This chapter explores how the UK’s heteronormative legal framework was amended in relation to same-sex sexual behaviour during the twentieth century, up to the late 1960s. It begins by discussing a change in the minimum age applying to sexual acts other than intercourse in the 1920s, which had effects including the creation of a minimum age for sexual behaviour between women. Since the history of age of consent laws in relation to lesbianism has been subject to little previous attention, I analyse this development in the context of a growth of public concern about female homosexuality after the First World War. The main body of the chapter then focusses on the 1950s and 1960s, discussing the Wolfenden Report 1957, and the subsequent partial decriminalisation of male homosexual acts in England and Wales via the Sexual Offences Act 1967 to which it led. I examine the rationale for the creation of a minimum age for sexual behaviour between men at the age of 21. After an overview of events, I analyse the Wolfenden Report’s conclusions, examining the understandings of citizenship for male homosexuals which informed its arguments. Through engagement with existing analyses, I argue that the Wolfenden Report’s assertion of a universal right to privacy entailed a complex strategy, seeking to contain male homosexuality while also granting limited forms of citizenship. Drawing upon this argument, I then explore the rationale behind the creation of a minimum legal age of 21 for male ‘homosexual acts’, analysing the interplay between theories of the causes of homosexuality, legal philosophies and wider social attitudes.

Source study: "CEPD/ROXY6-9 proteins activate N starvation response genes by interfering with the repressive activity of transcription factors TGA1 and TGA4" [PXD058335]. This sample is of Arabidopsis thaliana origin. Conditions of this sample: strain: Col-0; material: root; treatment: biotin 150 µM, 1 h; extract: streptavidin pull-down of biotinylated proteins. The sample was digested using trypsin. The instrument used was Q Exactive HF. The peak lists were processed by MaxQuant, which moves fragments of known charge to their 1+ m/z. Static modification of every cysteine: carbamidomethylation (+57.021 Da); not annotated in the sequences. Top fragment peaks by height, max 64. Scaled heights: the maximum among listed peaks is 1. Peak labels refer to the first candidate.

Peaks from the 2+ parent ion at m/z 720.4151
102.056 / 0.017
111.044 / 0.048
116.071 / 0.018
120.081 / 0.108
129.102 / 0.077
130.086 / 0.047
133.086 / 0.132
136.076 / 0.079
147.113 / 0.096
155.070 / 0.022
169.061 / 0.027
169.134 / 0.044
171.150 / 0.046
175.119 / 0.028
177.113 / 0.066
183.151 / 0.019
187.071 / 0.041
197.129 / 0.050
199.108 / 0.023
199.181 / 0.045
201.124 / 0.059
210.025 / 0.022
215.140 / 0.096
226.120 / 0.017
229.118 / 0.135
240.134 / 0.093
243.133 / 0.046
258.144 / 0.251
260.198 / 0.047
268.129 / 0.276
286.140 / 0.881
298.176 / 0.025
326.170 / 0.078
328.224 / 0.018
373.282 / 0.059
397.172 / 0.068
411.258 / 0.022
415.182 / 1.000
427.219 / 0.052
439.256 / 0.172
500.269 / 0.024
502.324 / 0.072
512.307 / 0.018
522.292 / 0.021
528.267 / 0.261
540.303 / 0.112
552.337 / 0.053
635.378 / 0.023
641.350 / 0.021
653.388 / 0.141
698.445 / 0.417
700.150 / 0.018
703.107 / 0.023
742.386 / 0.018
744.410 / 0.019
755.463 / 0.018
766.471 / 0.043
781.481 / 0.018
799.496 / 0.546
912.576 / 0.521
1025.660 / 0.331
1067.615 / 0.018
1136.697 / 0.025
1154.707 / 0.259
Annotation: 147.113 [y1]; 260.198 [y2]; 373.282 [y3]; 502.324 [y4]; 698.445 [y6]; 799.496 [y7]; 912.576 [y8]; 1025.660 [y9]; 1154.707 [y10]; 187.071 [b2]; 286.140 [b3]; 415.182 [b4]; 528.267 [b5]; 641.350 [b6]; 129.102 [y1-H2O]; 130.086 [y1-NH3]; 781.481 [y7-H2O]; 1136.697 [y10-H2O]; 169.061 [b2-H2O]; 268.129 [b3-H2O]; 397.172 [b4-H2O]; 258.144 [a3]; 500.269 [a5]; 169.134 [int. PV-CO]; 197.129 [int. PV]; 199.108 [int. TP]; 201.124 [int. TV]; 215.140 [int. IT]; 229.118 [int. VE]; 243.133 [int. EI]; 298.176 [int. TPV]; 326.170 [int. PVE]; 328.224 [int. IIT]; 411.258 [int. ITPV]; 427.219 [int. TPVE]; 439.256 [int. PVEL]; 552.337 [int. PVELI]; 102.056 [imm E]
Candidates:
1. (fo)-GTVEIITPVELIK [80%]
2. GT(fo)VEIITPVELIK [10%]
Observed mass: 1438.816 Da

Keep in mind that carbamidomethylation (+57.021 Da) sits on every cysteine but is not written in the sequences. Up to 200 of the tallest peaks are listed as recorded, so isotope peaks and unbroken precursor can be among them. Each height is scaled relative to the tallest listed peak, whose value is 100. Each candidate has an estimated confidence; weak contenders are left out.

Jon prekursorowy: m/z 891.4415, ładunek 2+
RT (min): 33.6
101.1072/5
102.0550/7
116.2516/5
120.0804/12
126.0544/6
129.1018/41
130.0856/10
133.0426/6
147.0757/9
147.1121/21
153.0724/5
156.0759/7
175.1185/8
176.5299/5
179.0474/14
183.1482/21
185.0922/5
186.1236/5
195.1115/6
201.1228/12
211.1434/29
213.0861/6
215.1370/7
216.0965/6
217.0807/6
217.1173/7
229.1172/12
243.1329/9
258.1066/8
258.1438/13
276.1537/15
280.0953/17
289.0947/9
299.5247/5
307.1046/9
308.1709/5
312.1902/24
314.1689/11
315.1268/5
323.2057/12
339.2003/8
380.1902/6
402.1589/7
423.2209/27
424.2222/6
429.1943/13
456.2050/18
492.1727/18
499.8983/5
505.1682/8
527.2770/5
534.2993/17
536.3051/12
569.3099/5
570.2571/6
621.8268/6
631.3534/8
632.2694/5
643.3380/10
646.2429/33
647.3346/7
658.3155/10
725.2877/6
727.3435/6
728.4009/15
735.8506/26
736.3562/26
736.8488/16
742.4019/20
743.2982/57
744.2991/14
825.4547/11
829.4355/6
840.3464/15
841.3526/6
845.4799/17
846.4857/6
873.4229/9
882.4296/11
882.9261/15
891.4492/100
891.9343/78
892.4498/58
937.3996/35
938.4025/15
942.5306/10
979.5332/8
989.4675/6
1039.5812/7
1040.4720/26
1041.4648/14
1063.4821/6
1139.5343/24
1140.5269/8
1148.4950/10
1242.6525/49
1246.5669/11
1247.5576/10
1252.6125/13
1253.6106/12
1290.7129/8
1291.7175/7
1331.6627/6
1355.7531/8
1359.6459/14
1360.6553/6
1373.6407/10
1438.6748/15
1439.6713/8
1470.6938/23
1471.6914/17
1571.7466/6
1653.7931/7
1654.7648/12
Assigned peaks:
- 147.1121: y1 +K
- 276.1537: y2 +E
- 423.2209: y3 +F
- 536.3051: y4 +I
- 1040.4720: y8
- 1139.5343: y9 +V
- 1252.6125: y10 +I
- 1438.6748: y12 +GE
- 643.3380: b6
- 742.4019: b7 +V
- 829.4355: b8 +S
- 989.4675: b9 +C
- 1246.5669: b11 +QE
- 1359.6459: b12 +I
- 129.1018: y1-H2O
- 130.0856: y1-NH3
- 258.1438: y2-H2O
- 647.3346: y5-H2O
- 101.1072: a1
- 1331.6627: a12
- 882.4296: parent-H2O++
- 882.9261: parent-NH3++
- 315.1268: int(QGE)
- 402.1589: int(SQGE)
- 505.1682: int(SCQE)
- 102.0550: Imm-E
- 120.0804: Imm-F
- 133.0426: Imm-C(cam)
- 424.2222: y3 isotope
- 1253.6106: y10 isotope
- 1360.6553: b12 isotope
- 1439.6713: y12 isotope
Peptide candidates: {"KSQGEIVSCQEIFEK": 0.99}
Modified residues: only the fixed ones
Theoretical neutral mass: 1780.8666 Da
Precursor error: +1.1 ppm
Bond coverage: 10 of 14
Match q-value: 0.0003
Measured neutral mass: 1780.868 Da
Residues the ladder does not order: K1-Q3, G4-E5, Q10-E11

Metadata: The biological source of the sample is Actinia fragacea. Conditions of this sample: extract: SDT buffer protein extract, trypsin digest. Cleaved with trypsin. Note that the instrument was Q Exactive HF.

KeywordsSexual Behaviour Sexual Offence Private Sphere Male Homosexual Parliamentary Debate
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